Hope doesn’t have to come in big ways, but by little things, little gestures, the ‘day of small things’ as the prophet Zechariah put it.  Those who ignore, disregard, and dismiss humble gestures or the very first steps of any opportunity don’t appreciate how important a small gesture, a humble beginning can be; great things are done by the day of small things.  Hope begins with a willingness to listen, to show compassion, and to offer our most precious commodity: time.

This Tuesday we’ll meet at Trinity Commons at 4 pm and walk (or carpool if it’s raining) over to UAB hospital where our friend the Rev. Malcolm Marler with introduce us into a way of offering hope and sharing in delight with others.  We’ll offer Prayers to Go at UAB hospital, which is a way of offering a prayer for someone who needs it, and find the power of delight in connection in a time of anxiety and uncertainty.  Prayers are always welcome, and being a part of this will probably take you out of your comfort zone and that’s ok.  Lent is about seeing with new eyes, and delight comes when we slow down and engage in the experience.  Prayer is a small thing but from this willingness to connect and name our needs before God we’ll find delight, offer hope, and experience a whole new way of seeing the world.

–Thomas

On Campus

Tuesdays at BSC
We will be on Campus hanging our in front of the Caf beginning about 9 am. Join us for a Holy Eucharist in Yielding Chapel at 11:45 am, and then for lunch in the Caf after.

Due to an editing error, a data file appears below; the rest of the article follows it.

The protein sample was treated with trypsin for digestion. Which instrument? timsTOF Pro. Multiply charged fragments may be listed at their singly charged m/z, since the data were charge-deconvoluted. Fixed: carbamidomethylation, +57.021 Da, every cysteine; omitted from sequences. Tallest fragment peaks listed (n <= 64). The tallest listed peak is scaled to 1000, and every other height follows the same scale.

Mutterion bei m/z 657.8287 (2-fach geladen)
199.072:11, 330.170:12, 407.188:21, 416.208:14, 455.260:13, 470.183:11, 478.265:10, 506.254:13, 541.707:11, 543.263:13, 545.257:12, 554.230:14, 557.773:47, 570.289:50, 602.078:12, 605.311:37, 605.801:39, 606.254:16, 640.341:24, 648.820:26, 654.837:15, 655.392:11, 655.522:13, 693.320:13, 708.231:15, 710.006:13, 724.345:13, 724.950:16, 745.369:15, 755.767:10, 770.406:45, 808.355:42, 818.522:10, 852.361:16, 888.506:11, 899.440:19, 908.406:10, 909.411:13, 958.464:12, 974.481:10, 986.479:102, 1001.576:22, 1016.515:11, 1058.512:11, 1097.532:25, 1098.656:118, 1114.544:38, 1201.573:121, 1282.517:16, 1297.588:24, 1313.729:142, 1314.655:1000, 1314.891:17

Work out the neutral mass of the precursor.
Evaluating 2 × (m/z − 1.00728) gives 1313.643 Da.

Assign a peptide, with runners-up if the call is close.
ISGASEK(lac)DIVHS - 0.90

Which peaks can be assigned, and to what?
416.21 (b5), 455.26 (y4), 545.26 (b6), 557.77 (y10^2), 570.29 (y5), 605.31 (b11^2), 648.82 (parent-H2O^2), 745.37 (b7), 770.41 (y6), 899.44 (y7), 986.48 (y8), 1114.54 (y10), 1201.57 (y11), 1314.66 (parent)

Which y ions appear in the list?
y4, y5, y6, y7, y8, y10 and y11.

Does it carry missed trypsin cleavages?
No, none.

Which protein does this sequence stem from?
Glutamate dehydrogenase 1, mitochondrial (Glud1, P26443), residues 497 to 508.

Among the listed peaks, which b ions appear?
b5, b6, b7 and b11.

Wednesdays at Samford 
Enjoy your Spring Break! We look forward to seeing you when you get back!
Thursdays at UAB
We’ll be in the Hill Center from 10 am to 3 pm. Come by and have a coffee, or lunch, or for a chat or a prayer, or just to say hello.

At Trinity Commons

Tuesday, 4 pm, Prayers-to-Go @ UAB
We will meet at Trinity Commons at 4 pm and then walk or carpool (depending on weather) to UAB Hospital. Or you can meet us at the Pastoral Care office at UAB Hospital.

Thursday, 5 pm, Money & Possessions Lenten Series
Join us at Trinity Commons as we continue our discussion of Money & Possessions. This time we will explore what the Prophets have to tell us.

This Sunday – 2nd Sunday in Lent

This Sunday

There was a Pharisee named Nicodemus, a leader of the Jews. He came to Jesus by night and said to him, “Rabbi, we know that you are a teacher who has come from God; for no one can do these signs that you do apart from the presence of God.”
–John 3.1

  • Can you name a teacher who made a deep impact on you, or helped open your eyes to something you hadn’t seen?
  • How do you learn best: by doing, by seeing, by figuring it out on your own?
  • I wonder what Jesus might have to teach you?
  • What might God be trying to help you understand about yourself and your life with God today?

Learning new things can be tricky for some people.  But learning something new can open us to something we might be missing.  God wants us to learn that we’re valuable, included, an important part of what God is doing in and through us.  If you’ve been looking for a new start, a chance to learn something new, then join us at Trinity Commons for Eucharist and supper this Sunday at 6 pm.  We’ll welcome our friend from St. Mary’s-on-the Highlands, the Rev. Danielle Thompson, and enjoy supper thanks to the youth group from St. Mary’s.

O God, whose glory it is always to have mercy: Be gracious to all who have gone astray from your ways, and bring them again with penitent hearts and steadfast faith to embrace and hold fast the unchangeable truth of your Word, Jesus Christ your Son; who with you and the Holy Spirit lives and reigns, one God, for ever and ever. Amen.

–Thomas